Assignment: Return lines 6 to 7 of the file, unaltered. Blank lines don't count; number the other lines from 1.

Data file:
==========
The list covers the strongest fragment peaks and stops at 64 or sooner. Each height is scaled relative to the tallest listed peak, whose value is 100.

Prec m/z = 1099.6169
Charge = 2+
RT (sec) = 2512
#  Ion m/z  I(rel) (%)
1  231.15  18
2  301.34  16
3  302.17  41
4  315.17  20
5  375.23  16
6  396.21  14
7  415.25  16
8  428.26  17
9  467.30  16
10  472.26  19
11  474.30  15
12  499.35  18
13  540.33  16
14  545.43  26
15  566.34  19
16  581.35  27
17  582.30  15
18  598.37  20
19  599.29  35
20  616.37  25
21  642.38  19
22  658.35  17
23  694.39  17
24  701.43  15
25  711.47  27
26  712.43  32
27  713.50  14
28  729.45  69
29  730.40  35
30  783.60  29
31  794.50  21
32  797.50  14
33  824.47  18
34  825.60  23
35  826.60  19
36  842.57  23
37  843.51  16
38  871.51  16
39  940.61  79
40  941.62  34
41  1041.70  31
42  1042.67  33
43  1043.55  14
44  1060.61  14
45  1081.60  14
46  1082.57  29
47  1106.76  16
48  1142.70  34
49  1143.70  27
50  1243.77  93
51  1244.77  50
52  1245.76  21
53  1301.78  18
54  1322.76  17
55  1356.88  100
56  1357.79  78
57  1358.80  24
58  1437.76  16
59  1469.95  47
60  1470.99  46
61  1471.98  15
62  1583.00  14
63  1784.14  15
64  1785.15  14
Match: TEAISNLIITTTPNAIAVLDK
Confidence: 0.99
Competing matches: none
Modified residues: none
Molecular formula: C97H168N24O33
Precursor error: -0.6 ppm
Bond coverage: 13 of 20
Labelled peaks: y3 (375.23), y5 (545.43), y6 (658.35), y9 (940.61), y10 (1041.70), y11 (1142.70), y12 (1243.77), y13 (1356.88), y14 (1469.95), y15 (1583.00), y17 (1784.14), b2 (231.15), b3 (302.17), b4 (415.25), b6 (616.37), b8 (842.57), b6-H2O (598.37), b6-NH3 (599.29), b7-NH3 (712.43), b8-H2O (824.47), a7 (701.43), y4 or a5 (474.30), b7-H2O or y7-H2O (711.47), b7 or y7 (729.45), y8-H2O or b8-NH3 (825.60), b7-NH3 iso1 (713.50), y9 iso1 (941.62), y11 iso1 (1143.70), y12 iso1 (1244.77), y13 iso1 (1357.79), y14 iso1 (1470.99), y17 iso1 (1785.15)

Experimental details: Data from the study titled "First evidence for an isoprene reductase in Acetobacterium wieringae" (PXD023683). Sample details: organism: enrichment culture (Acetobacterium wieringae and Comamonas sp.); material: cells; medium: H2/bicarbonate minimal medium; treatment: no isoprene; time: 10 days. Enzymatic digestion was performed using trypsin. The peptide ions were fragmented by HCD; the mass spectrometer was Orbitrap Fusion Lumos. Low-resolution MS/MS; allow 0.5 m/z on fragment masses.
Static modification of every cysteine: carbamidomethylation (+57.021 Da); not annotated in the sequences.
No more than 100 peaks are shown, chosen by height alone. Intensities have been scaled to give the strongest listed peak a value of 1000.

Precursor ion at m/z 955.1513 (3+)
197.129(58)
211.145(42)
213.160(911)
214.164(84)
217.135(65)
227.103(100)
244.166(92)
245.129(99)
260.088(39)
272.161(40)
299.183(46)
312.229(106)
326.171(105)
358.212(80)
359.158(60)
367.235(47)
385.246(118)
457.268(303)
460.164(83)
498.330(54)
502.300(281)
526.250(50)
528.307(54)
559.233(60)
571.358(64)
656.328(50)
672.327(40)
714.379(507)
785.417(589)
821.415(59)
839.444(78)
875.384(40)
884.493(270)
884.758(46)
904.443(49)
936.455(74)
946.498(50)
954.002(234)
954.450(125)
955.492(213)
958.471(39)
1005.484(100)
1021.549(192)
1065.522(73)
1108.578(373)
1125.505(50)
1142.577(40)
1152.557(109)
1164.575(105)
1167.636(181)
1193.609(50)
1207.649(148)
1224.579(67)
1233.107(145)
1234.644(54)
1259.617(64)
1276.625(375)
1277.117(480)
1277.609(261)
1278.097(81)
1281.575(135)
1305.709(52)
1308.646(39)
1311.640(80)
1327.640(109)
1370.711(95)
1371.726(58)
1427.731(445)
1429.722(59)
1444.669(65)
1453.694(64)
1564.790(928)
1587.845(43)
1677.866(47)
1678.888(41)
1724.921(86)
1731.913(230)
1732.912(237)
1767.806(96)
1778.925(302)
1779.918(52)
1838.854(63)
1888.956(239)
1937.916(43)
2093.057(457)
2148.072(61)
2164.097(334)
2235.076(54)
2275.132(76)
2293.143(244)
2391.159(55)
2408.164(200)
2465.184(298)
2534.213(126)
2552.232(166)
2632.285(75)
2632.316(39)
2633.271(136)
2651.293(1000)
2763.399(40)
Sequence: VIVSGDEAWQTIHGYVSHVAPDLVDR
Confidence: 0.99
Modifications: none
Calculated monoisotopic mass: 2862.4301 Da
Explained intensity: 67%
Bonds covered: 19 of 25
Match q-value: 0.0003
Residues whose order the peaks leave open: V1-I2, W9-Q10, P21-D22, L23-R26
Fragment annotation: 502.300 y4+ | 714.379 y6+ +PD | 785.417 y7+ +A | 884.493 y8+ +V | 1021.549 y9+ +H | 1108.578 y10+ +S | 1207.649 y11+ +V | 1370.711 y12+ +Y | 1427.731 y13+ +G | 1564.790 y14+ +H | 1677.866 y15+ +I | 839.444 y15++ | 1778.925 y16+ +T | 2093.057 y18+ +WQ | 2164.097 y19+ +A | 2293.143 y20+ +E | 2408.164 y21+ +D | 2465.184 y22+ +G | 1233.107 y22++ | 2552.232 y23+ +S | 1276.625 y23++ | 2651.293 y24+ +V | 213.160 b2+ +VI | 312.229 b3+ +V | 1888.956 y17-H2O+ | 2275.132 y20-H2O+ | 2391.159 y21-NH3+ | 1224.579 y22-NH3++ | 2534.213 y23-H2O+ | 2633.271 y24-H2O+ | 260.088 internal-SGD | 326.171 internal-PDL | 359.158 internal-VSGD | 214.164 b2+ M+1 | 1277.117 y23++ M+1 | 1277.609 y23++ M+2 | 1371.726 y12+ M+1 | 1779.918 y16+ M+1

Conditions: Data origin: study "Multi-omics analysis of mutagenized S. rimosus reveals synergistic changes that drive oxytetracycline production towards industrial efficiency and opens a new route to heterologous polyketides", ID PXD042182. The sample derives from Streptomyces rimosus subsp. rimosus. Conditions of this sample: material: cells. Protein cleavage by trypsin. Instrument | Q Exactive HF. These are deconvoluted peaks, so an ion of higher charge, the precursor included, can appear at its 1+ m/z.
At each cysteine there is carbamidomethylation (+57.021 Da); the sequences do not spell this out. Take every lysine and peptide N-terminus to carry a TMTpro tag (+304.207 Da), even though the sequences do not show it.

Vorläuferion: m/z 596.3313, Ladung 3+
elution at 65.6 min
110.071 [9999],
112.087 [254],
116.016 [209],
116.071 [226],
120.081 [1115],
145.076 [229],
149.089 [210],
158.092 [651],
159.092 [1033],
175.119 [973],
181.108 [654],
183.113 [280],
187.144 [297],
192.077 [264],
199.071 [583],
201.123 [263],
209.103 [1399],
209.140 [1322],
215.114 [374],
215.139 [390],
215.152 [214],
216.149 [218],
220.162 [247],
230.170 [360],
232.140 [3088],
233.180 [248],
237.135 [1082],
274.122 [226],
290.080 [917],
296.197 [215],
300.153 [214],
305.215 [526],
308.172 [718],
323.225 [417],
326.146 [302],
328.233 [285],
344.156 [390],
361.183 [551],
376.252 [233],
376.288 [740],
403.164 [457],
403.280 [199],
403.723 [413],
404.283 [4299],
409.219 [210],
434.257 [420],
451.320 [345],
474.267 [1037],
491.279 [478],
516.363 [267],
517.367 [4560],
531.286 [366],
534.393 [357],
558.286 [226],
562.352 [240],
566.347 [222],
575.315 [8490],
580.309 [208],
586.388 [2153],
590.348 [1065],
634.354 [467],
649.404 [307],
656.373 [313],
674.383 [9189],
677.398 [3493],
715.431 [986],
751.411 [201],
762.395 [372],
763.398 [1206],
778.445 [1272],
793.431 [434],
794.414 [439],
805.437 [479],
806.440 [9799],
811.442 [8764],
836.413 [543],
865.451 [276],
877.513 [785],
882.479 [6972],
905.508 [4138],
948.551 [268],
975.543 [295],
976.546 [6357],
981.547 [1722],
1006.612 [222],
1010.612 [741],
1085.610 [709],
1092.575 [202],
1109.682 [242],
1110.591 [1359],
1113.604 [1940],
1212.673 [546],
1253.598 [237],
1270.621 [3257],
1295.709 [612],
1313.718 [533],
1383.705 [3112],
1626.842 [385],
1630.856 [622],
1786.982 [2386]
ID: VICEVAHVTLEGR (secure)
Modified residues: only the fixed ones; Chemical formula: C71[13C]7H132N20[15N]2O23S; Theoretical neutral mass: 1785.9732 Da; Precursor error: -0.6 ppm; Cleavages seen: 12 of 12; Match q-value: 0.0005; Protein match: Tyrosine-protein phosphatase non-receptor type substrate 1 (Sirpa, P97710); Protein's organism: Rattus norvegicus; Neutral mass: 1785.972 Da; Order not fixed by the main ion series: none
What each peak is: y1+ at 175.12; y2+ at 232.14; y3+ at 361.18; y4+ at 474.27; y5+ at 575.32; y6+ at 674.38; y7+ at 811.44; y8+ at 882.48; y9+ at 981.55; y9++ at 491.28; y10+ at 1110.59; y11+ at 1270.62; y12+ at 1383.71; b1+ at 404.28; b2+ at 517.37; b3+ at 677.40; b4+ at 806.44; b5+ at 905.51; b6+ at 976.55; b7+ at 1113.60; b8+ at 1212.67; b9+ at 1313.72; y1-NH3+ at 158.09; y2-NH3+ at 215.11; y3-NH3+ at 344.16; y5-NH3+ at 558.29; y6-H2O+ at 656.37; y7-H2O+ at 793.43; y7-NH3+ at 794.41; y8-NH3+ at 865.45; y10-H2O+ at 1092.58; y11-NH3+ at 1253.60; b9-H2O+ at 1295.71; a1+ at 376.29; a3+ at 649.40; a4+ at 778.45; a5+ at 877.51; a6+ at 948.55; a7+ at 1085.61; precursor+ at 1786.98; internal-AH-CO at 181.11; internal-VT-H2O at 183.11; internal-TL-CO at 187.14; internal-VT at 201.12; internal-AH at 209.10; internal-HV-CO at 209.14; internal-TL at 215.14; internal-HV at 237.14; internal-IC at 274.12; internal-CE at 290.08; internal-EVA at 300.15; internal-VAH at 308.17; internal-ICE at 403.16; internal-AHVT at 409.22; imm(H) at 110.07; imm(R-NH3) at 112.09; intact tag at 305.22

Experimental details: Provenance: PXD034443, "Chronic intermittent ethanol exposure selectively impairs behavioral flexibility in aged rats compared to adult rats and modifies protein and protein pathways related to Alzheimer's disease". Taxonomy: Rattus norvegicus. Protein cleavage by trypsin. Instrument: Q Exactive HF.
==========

1  231.15  18
2  301.34  16